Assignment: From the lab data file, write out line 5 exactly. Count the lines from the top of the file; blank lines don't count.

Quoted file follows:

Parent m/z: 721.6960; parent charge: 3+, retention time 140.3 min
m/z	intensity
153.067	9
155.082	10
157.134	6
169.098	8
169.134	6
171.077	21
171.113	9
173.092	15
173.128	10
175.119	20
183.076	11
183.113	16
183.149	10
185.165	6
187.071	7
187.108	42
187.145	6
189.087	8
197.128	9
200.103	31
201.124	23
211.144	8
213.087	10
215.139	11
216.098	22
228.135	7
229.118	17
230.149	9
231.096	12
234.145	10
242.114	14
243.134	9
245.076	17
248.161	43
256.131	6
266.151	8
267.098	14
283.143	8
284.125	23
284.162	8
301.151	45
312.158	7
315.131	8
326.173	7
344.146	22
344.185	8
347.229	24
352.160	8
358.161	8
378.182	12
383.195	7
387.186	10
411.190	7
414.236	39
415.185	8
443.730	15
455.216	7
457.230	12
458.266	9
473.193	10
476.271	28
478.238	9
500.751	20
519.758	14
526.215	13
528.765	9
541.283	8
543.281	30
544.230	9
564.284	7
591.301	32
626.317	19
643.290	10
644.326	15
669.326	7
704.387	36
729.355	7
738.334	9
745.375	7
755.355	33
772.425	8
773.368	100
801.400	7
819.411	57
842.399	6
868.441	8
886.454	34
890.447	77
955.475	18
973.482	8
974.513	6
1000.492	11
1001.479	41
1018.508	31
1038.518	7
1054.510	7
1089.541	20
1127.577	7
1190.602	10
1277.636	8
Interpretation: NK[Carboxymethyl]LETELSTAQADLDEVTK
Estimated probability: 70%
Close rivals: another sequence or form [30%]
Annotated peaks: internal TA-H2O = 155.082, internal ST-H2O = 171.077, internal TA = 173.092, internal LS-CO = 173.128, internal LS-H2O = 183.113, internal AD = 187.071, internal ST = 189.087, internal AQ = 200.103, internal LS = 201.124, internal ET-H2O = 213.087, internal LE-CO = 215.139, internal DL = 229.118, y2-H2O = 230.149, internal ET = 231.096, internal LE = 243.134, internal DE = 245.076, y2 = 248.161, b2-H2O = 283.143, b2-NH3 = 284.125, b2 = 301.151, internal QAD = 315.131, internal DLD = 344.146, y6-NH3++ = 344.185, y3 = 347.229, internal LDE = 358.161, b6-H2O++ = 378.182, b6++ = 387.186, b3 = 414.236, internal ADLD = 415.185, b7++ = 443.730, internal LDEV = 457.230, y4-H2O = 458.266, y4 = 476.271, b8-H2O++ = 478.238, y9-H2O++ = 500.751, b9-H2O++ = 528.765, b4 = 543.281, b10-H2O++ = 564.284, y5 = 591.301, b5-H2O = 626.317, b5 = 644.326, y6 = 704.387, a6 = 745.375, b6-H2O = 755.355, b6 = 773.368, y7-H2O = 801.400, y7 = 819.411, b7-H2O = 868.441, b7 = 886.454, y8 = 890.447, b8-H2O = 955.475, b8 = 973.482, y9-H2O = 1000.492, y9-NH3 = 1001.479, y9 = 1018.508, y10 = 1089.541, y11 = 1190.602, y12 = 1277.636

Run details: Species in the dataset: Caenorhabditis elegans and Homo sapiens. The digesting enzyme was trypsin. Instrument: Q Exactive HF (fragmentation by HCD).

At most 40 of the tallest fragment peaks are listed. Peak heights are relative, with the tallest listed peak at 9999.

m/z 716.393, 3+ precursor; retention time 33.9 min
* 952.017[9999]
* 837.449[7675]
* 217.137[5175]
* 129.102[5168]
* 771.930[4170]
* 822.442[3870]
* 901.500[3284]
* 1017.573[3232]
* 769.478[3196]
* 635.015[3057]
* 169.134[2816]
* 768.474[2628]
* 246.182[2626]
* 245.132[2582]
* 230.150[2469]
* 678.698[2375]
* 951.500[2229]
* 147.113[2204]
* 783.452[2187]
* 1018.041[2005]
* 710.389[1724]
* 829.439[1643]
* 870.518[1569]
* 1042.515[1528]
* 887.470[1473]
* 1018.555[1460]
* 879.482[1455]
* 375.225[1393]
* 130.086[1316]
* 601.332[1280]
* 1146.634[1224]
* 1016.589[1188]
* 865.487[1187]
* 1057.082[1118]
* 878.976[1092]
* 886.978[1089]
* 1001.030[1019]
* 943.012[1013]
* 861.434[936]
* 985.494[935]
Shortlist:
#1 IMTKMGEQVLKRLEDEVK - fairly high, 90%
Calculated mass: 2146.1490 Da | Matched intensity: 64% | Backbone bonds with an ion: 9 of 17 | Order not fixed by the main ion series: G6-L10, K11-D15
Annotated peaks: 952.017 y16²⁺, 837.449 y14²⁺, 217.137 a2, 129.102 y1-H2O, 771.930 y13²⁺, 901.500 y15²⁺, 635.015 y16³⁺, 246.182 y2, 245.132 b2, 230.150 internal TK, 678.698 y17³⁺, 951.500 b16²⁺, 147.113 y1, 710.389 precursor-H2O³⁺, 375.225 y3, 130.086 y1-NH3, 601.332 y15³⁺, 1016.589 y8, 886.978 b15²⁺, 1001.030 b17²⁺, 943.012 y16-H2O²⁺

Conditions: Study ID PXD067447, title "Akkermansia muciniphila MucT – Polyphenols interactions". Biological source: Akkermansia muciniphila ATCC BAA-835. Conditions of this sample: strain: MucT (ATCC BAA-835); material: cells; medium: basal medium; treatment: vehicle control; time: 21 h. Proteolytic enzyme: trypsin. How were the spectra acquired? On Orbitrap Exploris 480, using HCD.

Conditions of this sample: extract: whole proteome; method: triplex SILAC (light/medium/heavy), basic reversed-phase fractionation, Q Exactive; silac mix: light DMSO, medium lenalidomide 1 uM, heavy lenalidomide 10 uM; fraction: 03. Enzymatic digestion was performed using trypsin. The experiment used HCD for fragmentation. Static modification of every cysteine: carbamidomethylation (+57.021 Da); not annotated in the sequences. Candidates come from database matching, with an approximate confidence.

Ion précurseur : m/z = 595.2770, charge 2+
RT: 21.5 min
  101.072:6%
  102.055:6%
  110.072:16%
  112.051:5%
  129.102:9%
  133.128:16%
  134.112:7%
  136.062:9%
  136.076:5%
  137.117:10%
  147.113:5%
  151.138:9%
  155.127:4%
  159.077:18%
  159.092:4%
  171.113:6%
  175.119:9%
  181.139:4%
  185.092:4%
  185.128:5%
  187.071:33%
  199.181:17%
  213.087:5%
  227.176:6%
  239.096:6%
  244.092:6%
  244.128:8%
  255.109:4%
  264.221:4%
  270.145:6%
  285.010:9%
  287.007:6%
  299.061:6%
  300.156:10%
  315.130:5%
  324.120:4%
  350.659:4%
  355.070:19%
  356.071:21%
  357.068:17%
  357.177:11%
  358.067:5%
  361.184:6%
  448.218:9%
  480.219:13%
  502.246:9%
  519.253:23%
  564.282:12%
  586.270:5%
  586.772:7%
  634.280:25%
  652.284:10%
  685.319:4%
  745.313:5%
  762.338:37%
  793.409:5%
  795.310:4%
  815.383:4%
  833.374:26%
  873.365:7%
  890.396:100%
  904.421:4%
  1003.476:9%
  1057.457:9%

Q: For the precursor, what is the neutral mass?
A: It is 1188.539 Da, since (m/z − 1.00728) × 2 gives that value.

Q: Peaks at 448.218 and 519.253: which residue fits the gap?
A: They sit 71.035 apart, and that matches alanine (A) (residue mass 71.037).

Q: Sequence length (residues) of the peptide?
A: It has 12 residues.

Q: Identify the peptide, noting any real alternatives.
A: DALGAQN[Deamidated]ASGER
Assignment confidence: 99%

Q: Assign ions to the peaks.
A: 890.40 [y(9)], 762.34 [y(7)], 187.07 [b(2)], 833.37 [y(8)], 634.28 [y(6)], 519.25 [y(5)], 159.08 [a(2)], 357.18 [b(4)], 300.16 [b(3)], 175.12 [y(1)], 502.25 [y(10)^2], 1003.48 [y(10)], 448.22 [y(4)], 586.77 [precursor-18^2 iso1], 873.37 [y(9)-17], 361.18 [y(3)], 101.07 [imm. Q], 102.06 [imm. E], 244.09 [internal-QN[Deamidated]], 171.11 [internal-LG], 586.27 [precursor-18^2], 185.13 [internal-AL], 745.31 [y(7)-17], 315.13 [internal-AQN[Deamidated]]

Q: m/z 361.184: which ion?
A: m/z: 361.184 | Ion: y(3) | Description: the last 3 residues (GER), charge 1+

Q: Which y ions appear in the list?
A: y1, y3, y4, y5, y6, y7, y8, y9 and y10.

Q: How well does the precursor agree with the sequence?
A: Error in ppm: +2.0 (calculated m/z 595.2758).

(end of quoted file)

157.134	6